I am not convinced that a big Kaveri is possible without a significant heatsink upgrade, seeing as the current A10-7850K is already at 95W TDP. PS4/XB1 utilize 8x low power and slow bobcat cores to keep their TDP lower.

    It would be interesting if AMD could do a big Kaveri while getting thermals lower. Such an APU would be amazing inside a desktop replacement ultrabook, laptop or NUC like computer.

    Get the big Kaveri to fit laptops without throttling and AMD could give i7-4xxxMQ a run for its money.
    Reply
  • jimjamjamie - Friday, January 17, 2014 - link

    On the subject of big Kaveri, if AMD cannot push the frequencies high then surely it would make sense to release a 3 or 4-module version for the desktop?

    This would have a potentially serious impact - enthusiasts could now get FX-class performance - with the potential of huge gains due to the GPU compute features - from an APU. This would also mean that AMD could EoL the AM3 socket and focus on just FM3 (obvious benefits here), thus migrating all their customers onto APUs. Enthusiasts are enthused, and AMD has a streamlined product line.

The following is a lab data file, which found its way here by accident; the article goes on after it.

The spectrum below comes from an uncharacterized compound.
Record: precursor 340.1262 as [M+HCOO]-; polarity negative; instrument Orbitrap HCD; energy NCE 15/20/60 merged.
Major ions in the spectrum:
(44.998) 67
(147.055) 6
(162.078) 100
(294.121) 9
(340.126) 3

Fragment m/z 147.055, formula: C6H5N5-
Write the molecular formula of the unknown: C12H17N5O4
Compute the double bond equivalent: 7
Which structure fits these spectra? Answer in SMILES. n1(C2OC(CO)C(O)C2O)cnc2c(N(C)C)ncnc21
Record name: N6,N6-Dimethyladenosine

Reply
  • testbug00 - Friday, January 17, 2014 - link

    cost to design and validate those parts is not worth it. Not to mention you would need to design and validate a new socket.

    It would be a good thing for overclockers, but anyone else would just have something that is more or less the speed of a 8350.
    Reply
  • lmcd - Friday, January 17, 2014 - link

    You know the Athlons that ran in FM2? Imagine that instead of just cutting the iGPU, they dumped in two more modules. Reply
  • frostyfiredude - Thursday, January 16, 2014 - link

    A quad channel interface and 6MB L3 added to the current version would have been a great enhancement, along with higher GPU clock rates in the 100W version to best make use of the die. The L3 missing in these APUs is quite puzzling to me, I would have expected the APUs and their memory starvation to have been an ideal candidate for an L3.

    Next year they will move to TSMC's 20nm node I imagine, it wouldn't surprise me if AMD went with a larger 896 or 1024 SPU GPU design, added an L3 and a wider DDR4 memory interface to keep the extra cores fed.
    Reply
  • kwrzesien - Friday, January 17, 2014 - link